Rep. John Lewis, D-Ga., told ABC's "The View" Monday that Donald Trump would not be president if Martin Luther King Jr. was still alive, adding that the civil rights leader "would have been able to lead us to a different place."
The 77-year-old Lewis, himself a prominent leader in the 1960s civil rights movement, joined the panel on "The View" for an emotionally charged 10-minute segment to mark Martin Luther King Day.
Lewis reflected on his decision to skip what he called Trump's "so-called inauguration" last year, saying that he "couldn’t be at home with myself if I had to participate or be part of it."
"The movement taught us to withdraw from evil," Lewis added, "and I never felt that [Trump's] election was legitimate."
"Yes, I'm with you on this," panelist Joy Behar remarked.
Behar drew loud applause when she brought up Lewis' non-attendance at the opening of a civil rights museum in Mississippi due to Trump's presence.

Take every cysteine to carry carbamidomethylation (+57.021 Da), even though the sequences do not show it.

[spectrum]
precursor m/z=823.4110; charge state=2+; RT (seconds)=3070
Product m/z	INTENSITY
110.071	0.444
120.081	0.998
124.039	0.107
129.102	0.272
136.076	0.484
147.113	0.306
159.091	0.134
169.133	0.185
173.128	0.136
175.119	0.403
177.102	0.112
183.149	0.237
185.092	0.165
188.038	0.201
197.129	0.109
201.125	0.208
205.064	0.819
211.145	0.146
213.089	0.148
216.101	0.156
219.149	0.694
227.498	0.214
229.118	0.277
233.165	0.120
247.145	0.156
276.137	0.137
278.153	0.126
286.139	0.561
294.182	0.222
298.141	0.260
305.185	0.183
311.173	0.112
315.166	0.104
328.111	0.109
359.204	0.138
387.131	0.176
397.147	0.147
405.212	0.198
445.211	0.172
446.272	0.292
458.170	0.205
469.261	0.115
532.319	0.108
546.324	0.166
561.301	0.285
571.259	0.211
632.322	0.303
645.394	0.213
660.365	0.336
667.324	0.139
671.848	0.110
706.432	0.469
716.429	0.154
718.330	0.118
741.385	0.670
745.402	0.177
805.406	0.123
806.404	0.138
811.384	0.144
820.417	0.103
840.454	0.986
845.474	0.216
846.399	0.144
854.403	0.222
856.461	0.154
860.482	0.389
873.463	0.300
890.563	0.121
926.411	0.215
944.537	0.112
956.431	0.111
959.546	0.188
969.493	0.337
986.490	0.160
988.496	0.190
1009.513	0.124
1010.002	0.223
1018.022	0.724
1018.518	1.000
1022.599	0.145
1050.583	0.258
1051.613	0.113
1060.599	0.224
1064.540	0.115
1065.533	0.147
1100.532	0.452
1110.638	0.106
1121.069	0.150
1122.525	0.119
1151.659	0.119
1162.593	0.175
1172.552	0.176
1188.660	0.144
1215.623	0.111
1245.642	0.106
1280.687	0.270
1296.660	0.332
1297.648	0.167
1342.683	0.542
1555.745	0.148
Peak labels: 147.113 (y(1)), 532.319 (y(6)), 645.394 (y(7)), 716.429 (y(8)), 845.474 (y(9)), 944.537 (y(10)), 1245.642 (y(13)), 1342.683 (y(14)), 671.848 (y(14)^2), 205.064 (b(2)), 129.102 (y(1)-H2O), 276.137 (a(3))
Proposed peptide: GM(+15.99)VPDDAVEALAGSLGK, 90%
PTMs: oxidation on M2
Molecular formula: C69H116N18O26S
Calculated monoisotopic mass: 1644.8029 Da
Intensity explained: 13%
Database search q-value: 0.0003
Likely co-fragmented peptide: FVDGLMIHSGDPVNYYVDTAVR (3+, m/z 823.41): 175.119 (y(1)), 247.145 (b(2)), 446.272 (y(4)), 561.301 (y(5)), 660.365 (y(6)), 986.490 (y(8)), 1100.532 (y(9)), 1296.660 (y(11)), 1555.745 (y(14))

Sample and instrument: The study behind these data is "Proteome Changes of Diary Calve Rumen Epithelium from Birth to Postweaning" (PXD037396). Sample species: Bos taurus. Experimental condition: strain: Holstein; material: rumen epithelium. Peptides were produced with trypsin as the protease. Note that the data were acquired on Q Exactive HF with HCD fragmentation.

"I feel it, too," Behar said, "I don’t want to be anywhere near him."
Lewis also disagreed with King's daughter, the Rev. Bernice King, who said that her father would have met with the president.
"Well, I knew her father very, very well," said Lewis. "I think he would have took the same position that I took."
In response to a question about the 50th anniversary of King's assassination, which will be marked in April, Lewis said that America "has not been on the right path since" King's killing.
"I felt, when he was assassinated, that something died in America and something died in all of us," he said.
"It’s been off since then," Behar agreed. "We gotta get back on track."